Spring along the San Dieguito River (8 photos, 1 video)

Heavy rains hit San Diego County on Monday and precipitation varied between 1.5 inches of rain in the desert to 9 inches at Palomar Mountain – for a single storm, these numbers are quite dramatic. Today was the first day that all of the various trails of the San Dieguito River Park were open again, and I was curious to see whether I could see the river proper for the first time.

I chose to take a morning walk/hike on the segment of the Coast to Crest Trail that connects Highland Valley Road with San Pasqual Valley. At San Pasqual Valley, Santa Ysabel Creek and Santa Maria Creek merge and form the San Dieguito River proper – except that I had never seen it flow there, anywhere. I supposed it must have flown in 2011 but I was not aware of its location back then.

Right at the access to the Coast to Crest trail is a river crossing and indeed – there was that river, at last! The water was brown and murky of course. The water level must have been much higher immediately after the storm – plant material was hanging off of the ropes that secure the river crossing, three feet higher. Incredible!

I continued in the other direction though, towards San Pasqual Valley. Some turkeys were on the trail, it was really funny to see and watch them as they slowly walked away from me, eyeing me suspiciously. :-) I like turkeys – their feathers are pretty, their heads are ugly, but they’re also cute. Then I saw the amount of debris in the river’s bed. I wasn’t really prepared for this. The sheer amount of water took out almost everything in its path, and ultimately piled it up where the riverbed makes a sharp turn, at Highland Valley Road.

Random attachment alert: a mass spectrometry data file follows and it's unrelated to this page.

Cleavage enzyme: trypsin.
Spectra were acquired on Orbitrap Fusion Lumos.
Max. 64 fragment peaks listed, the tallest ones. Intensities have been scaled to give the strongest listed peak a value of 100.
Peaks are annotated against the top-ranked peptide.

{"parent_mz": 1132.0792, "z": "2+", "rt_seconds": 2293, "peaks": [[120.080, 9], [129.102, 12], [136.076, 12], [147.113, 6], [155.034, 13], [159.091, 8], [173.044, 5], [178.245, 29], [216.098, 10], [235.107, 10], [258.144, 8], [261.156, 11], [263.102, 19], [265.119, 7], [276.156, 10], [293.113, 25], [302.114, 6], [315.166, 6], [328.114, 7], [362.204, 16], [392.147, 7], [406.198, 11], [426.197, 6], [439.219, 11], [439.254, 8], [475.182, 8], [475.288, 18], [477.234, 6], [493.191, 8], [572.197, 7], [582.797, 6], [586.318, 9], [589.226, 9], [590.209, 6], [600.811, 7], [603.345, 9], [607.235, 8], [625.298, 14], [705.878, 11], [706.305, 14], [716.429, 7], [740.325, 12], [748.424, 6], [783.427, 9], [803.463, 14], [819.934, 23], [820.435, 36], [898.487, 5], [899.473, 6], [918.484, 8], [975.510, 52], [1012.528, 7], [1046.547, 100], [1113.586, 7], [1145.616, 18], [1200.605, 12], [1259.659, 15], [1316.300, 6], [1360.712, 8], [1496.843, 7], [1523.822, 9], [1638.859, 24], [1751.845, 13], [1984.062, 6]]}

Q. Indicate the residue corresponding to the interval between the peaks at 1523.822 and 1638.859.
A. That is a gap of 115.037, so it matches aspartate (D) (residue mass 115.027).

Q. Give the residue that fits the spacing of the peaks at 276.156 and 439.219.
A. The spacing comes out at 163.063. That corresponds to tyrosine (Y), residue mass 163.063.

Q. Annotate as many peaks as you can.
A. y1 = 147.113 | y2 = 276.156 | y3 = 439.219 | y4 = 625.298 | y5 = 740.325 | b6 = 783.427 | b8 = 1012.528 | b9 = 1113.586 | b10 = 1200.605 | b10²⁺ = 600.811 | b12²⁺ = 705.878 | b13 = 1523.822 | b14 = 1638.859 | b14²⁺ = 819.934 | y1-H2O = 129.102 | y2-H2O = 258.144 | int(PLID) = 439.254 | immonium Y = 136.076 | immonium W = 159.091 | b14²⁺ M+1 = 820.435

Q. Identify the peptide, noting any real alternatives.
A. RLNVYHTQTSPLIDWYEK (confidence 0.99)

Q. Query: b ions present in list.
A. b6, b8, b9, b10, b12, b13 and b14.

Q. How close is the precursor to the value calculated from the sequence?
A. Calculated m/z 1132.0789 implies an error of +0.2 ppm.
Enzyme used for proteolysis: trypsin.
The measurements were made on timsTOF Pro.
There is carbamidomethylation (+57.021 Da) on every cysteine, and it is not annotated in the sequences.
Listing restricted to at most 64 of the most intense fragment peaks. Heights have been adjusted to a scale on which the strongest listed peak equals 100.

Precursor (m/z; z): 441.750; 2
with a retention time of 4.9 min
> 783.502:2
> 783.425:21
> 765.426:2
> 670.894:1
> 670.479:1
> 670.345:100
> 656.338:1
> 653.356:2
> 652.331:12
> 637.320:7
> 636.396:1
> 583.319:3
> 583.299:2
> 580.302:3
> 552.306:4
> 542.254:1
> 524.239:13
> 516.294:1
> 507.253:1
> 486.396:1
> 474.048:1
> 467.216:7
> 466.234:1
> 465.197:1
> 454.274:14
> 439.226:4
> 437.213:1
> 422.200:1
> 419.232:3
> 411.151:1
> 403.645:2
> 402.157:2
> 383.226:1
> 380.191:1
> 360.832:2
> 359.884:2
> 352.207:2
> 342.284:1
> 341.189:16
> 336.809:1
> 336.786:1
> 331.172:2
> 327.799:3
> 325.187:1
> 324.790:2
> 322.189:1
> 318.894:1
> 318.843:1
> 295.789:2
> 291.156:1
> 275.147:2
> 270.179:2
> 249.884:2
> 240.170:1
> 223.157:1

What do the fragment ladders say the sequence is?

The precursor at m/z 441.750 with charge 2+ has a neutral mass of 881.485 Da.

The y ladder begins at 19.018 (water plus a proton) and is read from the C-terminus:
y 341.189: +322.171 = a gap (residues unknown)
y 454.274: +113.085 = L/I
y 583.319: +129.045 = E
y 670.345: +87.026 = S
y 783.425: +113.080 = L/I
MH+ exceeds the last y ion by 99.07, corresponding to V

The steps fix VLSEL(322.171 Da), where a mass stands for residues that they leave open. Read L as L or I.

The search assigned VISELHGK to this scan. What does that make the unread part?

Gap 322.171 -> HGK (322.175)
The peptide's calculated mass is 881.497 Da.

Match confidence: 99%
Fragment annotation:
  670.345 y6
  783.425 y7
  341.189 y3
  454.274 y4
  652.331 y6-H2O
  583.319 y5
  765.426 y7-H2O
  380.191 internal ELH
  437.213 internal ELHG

I always walked along this riverbed, which was densely overgrown with a thicket of willows – and didn’t realize that the entire corridor that connects San Pasqual Valley to the upper end of Lake Hodges is essentially a floodplain for the San Dieguito River. When it floods, that is. I now understand why roads and farms alike only hug the surrounding hills, but are not at the center of the valley. Just look at this!

I continued on the Coast to Crest Trail because this of course piqued my curiosity. The trail leaves the valley floor after a while and ascends to a viewpoint called Raptor Ridge – I was hoping to get views down into the valley from there. Entire sections of the trail must have been flooded by the river. I saw water running across the trail from an ephemeral waterfall that I heard rushing on a nearby hillside, but couldn’t really see.

Nevertheless – all the rain we already had of course means that there’s an explosion of green right now. Grasses are as tall as a foot or more already, orange patches of poppies glow on the hillsides, wildflowers, liverwort and ferns are growing along the trail. It’s remarkable what “a little water” can do…

Here are some photos. As usual, you can either simply scroll down (if you’re on a small screen device), or click on one of the photos to see the photos slighly larger in the the slideshow viewer (if you’re on a desktop/laptop computer with a large display).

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